Before the recent slash of the annual amount ATM Naira-denominated cardholders can withdraw from $150,000 to $50,000, it was business as usual. Foreign currency from abroad fueled the black market and was welcome in unrestricted amounts. But, Nigeria has been bedeviled by two evils: falling oil prices and a reduction in its output or income. The projected growth rate for Nigeria has been reduced by the IMF from 6.3% in 2014 to 4.75%. The economic front is not too sound. Foreign exchange reserves is a major concern of the Finance Ministry and the Central Bank of Nigeria in stabilizing the local currency, the Naira. Debt servicing is also another problem they have to deal with.

The naira is depreciating daily. Hence, foreign currency withdrawn from abroad is cheaper especially since there is a time lag between the withdrawal and when the banks settle card companies like MasterCard and Visa. Banks end up paying higher. The country is then losing important foreign reserves due to speculation.

Arbitrage is supposed to exist in this practice but the existence of a black market nullifies arbitrage. Foreign currency bought cheaper from abroad are sold at a higher premium than even the banks that buy at the official rate. This is then a slowly developing lucrative business. If this trend is not curtailed, it will create a market. It is very easy for a black market trader to make use of a network of nuclear and extended family members to procure maximal gains from the deficiencies of the market using a Naira-denominated card.

So, Nigeria is losing foreign exchange reserves at a sensitive point in its monetary history.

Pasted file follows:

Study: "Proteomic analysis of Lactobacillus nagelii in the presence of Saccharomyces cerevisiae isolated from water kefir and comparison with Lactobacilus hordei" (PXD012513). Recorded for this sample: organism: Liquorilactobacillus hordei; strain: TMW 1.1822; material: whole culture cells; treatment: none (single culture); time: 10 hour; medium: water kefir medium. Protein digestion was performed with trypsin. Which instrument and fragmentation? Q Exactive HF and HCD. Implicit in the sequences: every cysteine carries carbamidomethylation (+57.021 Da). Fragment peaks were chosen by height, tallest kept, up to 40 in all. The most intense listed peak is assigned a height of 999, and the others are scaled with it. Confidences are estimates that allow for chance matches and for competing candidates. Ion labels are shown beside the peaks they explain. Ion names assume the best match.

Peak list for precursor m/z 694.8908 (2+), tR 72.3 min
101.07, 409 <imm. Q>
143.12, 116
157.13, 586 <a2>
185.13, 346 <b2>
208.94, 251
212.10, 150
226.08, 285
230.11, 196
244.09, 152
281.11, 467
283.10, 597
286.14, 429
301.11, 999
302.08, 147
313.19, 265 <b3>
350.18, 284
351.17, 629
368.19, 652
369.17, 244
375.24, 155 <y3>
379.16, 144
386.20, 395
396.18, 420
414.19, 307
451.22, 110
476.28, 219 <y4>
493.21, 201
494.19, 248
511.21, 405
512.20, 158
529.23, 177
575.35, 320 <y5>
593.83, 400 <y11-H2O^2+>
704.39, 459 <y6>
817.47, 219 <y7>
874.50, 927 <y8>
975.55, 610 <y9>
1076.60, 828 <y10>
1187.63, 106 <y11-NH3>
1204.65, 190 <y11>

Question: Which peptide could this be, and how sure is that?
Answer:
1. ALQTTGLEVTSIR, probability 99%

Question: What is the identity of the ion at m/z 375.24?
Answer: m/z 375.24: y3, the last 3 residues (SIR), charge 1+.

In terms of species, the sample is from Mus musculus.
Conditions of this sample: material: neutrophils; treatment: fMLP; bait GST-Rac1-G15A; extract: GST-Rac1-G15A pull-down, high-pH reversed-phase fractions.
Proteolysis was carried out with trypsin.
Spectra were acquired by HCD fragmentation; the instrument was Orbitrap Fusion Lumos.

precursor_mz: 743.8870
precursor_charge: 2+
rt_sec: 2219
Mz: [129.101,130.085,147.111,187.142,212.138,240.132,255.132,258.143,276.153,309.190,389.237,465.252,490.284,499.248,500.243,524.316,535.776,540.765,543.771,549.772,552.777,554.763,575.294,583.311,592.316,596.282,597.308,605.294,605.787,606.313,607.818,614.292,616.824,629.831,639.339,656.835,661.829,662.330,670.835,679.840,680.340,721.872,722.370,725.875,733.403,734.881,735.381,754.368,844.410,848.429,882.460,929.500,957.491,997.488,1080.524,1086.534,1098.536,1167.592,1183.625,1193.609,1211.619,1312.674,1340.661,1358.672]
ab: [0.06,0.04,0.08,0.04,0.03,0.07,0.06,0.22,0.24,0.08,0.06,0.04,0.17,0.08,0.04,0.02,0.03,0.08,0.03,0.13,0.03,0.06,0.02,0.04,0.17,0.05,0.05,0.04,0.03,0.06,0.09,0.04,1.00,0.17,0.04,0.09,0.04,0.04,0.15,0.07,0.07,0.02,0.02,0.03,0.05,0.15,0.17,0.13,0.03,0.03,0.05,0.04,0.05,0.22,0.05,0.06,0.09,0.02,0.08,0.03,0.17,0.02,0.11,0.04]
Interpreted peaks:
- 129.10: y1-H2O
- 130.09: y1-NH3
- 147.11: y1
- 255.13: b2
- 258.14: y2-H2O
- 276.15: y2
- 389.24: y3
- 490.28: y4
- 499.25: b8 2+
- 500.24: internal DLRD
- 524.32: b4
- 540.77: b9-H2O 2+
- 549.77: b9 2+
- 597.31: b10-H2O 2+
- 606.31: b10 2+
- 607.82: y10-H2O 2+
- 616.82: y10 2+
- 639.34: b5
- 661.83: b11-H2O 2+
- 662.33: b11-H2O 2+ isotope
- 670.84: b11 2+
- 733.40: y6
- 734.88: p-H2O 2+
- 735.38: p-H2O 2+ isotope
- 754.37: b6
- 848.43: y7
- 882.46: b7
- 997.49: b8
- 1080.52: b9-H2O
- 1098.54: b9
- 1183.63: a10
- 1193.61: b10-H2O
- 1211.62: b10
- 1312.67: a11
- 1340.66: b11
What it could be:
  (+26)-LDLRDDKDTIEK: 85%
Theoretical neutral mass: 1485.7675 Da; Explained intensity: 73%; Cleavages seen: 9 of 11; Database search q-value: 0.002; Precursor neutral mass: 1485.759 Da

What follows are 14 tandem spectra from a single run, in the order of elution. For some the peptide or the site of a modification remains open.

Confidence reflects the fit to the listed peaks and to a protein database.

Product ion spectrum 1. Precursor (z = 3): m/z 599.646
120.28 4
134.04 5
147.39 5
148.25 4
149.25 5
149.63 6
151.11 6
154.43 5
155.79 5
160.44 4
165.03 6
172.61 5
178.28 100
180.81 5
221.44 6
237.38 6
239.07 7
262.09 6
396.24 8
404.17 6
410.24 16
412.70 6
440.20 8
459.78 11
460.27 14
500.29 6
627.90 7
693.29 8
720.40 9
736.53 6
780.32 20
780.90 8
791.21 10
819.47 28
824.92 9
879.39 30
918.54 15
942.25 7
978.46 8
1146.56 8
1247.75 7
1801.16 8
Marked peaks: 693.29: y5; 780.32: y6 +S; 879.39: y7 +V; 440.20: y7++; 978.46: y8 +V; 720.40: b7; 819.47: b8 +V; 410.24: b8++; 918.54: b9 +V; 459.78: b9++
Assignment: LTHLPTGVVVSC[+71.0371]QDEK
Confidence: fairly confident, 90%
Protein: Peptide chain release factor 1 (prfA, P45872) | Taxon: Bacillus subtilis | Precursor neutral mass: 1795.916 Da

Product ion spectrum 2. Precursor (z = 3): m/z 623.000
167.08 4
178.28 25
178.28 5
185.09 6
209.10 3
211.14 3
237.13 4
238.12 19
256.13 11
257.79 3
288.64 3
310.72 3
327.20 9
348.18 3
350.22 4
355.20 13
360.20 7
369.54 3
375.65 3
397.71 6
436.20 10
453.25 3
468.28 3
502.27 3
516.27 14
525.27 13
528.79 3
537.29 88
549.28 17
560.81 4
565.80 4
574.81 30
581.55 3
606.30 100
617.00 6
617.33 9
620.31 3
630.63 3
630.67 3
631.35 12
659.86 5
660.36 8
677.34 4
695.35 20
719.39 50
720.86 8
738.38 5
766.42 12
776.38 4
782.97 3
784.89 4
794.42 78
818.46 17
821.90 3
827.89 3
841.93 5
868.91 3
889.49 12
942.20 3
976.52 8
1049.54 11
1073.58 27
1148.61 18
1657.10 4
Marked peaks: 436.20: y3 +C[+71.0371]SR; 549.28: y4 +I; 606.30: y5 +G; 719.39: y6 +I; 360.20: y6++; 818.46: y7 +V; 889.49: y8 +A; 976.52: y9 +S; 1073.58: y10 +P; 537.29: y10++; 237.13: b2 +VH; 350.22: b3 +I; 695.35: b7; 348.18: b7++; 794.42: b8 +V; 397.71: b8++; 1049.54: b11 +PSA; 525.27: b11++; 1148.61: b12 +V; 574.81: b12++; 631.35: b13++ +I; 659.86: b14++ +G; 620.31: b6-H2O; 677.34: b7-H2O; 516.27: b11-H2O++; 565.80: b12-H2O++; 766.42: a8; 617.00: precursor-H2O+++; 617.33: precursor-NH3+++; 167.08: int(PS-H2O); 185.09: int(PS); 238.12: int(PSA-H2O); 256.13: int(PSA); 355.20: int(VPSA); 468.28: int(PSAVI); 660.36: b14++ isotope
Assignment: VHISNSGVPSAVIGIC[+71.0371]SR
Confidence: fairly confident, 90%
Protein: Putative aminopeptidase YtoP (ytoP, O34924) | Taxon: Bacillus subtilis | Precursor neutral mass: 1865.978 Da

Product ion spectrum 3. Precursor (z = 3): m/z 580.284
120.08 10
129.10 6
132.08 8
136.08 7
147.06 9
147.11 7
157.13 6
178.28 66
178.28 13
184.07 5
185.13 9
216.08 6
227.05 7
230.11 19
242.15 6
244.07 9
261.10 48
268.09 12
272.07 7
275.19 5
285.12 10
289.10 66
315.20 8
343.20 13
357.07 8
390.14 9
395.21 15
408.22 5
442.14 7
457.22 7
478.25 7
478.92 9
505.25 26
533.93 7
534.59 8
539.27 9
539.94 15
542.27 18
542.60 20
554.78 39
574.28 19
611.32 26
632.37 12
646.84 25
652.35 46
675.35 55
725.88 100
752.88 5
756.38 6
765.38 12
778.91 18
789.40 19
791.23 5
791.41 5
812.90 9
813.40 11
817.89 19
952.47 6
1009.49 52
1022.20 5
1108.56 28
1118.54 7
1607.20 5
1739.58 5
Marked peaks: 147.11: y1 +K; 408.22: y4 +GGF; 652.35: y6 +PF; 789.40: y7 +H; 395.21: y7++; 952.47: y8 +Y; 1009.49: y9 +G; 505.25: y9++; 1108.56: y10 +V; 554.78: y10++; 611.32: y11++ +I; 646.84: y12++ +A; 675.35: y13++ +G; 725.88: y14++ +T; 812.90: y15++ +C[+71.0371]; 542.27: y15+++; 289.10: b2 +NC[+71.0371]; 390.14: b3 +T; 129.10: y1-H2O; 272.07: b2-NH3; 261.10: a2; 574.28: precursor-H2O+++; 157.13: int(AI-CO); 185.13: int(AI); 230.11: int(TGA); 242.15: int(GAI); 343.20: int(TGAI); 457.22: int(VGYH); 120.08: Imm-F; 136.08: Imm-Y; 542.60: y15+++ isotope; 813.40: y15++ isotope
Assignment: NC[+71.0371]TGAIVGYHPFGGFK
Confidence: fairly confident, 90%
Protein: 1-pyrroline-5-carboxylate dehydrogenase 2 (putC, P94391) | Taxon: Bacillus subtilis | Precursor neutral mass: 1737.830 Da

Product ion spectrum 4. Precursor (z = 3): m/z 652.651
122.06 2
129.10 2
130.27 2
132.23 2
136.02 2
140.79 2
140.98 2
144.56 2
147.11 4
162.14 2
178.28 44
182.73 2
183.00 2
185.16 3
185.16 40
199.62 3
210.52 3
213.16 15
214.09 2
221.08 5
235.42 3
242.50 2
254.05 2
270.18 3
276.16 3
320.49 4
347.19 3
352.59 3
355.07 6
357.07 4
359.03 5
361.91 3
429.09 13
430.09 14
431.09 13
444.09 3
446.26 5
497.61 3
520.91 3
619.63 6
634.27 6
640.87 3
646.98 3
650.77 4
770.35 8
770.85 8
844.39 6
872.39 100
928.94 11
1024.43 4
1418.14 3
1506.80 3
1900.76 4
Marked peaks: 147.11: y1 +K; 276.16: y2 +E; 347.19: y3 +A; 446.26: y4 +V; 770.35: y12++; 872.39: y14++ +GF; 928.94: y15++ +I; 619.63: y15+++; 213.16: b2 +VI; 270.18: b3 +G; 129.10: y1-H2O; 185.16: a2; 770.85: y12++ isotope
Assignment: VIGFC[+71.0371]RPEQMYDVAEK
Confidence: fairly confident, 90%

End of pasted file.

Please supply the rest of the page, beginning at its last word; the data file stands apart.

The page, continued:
Curtailing these cardholders though is repressive. They are reacting to market forces created since the Naira was devalued in 2014 and has continued to depreciate as oil prices remain low.

The problem lies at the hands of the Ministry of Finance and the Central Bank of Nigeria. As I wrote earlier, arbitrageurs react to price differences like high pressure flows to areas of low pressure. The high premium created by mispricing in the foreign exchange market in Nigeria has created this trend and it cannot be stopped. It could only become more treacherous by official fiat by existing in the underground economy. Where conscious barriers to efficient functioning of the markets are created by government agencies that are supposed to ensure market inefficiencies are curtailed, there is nothing any stakeholder in the industry can do.

The black market has been a tool of the system to make quick money on the side while the books are made to look good. This practice has been going on for years. It cannot be stopped. Reducing the yearly amounts Naira-denominated cardholders are allowed to withdraw overseas will push the market into the underground.

By cutting usage, the CBN will have the opportunity to track regular users of these cards; maybe even label them saboteurs of the Nigerian economy. The effectiveness is what one is doubtful of. The banks are complaining because these cardholders are making much premium than they are; which should be worrisome. One expects that they also play to the market and make use of the opportunity proffered.

It seems that when pushed to the wall, the Ministry of Finance and the Central Bank of Nigeria set up barriers to trade that could create more problems in the future especially in the banking industry.

Previous post on arbitrage: An opportunity for price differentials to converge in financial markets